Plant and Soil

, Volume 330, Issue 1–2, pp 503–514 | Cite as

Evaluation of diverse soybean germplasm for root growth and architecture

  • Lakshmi P. Manavalan
  • Satish K. Guttikonda
  • Vinh T. Nguyen
  • J. Grover Shannon
  • Henry T. Nguyen
Regular Article

Abstract

Root characteristics of soybean (Glycine max (L.) Merr.) improve drought avoidance by increasing water uptake from the soil profile. Screening genotypes for improved root architecture without breaking the taproots or losing lateral roots is a challenge. Due to difficulty in separating roots from field or potting soil, a rapid and effective screening method with a suitable growth medium to assess root characteristics under controlled conditions needs to be established. We describe two screening techniques “the cone system” and “the tube system” using turface:sand medium. In the cone system thirty four soybean lines including cultivars and exotic plant introduction (PI) lines were evaluated for tap root length and root biomass, 12 days after sowing. Eight replications per line were grown in a growth chamber. Significant differences among genotypes for tap root length were detected by the cone system. Validity of results from the cone system was tested by evaluating root growth 21 days after planting for eight lines in the tube system. A coefficient of determination of 0.72 indicated good agreement between the two screening systems for evaluating genotypes for rooting depth. The cone system will be a useful method to easily and rapidly assess soybean genotypes for root growth.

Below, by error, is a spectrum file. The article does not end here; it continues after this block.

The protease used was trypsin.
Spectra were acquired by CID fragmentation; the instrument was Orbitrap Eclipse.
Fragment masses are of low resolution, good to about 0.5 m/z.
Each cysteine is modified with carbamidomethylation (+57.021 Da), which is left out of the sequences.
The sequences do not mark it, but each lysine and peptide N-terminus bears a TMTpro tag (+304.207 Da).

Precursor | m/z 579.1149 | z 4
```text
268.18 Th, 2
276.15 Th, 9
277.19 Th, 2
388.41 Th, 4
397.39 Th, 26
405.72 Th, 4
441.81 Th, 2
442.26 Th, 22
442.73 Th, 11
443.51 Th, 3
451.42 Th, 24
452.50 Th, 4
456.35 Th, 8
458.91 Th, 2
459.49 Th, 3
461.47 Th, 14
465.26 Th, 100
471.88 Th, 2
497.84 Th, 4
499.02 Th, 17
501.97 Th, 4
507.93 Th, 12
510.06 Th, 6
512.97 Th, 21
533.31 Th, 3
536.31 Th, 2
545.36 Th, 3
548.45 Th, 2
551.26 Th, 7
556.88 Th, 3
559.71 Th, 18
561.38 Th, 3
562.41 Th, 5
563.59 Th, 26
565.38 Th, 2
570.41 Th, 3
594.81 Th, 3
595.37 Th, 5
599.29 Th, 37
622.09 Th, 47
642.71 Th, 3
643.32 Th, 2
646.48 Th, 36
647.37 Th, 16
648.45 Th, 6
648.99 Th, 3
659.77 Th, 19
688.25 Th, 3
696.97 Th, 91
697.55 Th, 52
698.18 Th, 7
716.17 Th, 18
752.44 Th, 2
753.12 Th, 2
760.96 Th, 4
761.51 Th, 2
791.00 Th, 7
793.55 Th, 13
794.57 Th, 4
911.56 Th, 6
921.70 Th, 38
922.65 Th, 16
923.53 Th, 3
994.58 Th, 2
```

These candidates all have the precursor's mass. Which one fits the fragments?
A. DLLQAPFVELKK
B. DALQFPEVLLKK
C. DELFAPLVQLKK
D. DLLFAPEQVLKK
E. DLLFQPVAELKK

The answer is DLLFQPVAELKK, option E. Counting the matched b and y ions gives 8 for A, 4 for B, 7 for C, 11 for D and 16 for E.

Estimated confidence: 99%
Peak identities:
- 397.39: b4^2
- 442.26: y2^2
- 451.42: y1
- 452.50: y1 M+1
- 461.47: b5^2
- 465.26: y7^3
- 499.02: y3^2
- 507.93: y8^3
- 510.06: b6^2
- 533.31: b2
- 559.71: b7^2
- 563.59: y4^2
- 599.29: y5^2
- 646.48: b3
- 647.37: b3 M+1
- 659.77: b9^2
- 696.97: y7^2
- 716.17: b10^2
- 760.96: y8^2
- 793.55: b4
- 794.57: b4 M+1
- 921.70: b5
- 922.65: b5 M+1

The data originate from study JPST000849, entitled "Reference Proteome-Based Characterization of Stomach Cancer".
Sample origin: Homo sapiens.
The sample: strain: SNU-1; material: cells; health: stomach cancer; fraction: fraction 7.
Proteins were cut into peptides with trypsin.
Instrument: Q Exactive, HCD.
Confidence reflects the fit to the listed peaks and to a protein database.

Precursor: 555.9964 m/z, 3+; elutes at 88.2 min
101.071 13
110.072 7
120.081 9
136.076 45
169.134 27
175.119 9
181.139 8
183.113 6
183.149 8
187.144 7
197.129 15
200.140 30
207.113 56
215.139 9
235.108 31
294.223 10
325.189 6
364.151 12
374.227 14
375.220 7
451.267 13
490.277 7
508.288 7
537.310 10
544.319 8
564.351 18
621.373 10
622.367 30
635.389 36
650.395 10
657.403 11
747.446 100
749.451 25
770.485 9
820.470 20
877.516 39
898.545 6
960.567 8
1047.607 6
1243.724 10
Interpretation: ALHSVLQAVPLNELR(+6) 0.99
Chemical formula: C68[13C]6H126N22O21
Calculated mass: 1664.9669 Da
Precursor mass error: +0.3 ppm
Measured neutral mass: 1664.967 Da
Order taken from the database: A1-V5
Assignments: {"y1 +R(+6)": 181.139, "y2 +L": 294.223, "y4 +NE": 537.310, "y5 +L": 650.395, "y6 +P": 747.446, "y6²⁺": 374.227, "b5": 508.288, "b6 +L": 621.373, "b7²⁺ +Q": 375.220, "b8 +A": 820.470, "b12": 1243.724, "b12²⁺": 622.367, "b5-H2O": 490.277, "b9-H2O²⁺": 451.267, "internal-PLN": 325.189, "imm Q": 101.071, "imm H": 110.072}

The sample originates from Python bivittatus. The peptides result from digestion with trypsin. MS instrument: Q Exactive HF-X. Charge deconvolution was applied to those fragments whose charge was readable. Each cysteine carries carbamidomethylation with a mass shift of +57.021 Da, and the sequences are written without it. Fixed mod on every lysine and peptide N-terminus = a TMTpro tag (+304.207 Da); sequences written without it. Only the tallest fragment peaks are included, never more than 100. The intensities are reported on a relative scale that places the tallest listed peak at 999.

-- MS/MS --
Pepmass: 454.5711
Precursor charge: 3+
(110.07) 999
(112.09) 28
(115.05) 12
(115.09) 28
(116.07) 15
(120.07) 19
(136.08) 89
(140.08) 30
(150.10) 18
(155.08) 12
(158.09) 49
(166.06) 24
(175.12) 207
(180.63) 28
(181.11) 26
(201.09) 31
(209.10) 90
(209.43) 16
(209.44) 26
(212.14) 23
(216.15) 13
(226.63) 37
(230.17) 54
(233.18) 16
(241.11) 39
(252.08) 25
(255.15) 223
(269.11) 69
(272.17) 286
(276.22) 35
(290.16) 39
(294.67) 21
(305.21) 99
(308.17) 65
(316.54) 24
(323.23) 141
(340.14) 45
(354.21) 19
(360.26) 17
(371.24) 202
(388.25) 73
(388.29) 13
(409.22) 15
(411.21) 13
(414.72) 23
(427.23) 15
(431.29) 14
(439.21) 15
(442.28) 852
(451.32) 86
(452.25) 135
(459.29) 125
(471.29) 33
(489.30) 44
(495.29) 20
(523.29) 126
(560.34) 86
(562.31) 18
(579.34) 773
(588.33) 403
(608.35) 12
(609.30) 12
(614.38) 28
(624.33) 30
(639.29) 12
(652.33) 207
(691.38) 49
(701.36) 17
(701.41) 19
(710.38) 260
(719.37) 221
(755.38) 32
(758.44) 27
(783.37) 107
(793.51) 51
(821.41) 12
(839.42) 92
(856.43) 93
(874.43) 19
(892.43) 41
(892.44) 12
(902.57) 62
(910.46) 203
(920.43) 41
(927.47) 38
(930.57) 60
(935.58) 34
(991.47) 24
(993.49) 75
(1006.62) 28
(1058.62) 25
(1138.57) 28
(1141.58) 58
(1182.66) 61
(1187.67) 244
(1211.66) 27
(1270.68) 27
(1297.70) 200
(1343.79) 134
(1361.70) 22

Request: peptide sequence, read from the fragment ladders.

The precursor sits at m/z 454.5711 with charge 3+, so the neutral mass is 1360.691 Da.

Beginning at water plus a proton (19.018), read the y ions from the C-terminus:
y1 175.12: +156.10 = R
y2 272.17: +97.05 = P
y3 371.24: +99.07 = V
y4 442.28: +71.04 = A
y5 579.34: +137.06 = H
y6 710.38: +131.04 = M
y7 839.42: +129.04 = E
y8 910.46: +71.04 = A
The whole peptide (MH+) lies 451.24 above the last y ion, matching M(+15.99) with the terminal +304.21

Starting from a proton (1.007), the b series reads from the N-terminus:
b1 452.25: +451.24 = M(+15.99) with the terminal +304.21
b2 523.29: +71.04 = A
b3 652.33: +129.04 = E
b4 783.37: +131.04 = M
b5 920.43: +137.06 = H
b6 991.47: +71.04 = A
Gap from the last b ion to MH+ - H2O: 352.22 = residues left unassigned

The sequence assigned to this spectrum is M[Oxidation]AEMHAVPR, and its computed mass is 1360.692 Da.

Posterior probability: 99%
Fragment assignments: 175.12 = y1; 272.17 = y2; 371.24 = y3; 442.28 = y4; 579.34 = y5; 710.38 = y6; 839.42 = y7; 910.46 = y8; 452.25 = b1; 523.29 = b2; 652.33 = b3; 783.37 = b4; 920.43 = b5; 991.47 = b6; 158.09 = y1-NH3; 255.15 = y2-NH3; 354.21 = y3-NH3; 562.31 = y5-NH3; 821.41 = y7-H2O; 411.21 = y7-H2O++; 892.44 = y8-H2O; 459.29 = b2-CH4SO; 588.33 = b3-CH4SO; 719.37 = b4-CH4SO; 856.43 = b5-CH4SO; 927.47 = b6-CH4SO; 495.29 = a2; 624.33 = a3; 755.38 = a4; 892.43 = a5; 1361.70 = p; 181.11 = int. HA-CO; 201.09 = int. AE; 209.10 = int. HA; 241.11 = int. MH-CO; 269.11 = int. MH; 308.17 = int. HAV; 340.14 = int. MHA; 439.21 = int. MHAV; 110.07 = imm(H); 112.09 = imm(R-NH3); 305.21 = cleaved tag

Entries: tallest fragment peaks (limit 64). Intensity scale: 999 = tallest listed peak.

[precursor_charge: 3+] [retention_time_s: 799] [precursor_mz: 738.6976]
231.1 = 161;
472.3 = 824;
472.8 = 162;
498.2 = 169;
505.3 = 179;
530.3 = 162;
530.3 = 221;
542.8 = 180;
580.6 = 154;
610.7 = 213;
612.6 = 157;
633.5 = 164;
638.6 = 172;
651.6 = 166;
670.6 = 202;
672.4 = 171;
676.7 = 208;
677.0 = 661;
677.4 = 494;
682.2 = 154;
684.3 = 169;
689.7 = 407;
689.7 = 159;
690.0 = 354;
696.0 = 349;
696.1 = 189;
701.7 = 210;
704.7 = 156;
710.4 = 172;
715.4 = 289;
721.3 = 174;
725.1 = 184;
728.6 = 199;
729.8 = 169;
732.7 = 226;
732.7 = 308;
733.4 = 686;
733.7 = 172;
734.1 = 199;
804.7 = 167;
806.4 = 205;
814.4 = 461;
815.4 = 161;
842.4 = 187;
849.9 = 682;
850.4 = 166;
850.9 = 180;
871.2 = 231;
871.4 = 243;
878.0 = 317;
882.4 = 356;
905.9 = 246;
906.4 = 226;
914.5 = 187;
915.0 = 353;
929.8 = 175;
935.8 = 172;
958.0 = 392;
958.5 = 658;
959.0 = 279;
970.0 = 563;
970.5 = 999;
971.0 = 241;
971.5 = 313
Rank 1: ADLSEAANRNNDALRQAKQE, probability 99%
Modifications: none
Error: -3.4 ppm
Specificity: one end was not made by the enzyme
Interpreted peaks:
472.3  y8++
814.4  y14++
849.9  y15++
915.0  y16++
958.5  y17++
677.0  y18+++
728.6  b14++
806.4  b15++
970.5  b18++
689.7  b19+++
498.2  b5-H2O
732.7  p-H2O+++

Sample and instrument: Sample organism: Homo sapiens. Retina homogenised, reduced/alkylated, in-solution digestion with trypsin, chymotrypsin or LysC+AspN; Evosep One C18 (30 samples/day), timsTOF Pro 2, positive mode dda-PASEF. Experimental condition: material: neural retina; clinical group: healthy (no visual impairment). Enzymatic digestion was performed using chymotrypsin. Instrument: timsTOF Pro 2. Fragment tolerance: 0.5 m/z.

Keywords

Soybean Root growth Tap root length Plant introduction line 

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Copyright information

© Springer Science+Business Media B.V. 2009

Authors and Affiliations

  • Lakshmi P. Manavalan
    • 1
  • Satish K. Guttikonda
    • 1
  • Vinh T. Nguyen
    • 1
  • J. Grover Shannon
    • 2
  • Henry T. Nguyen
    • 3
  1. 1.Division of Plant SciencesUniversity of MissouriColumbiaUSA
  2. 2.Division of Plant Sciences and National Center for Soybean BiotechnologyUniversity of MissouriPortagevilleUSA
  3. 3.National Center for Soybean BiotechnologyUniversity of MissouriColumbiaUSA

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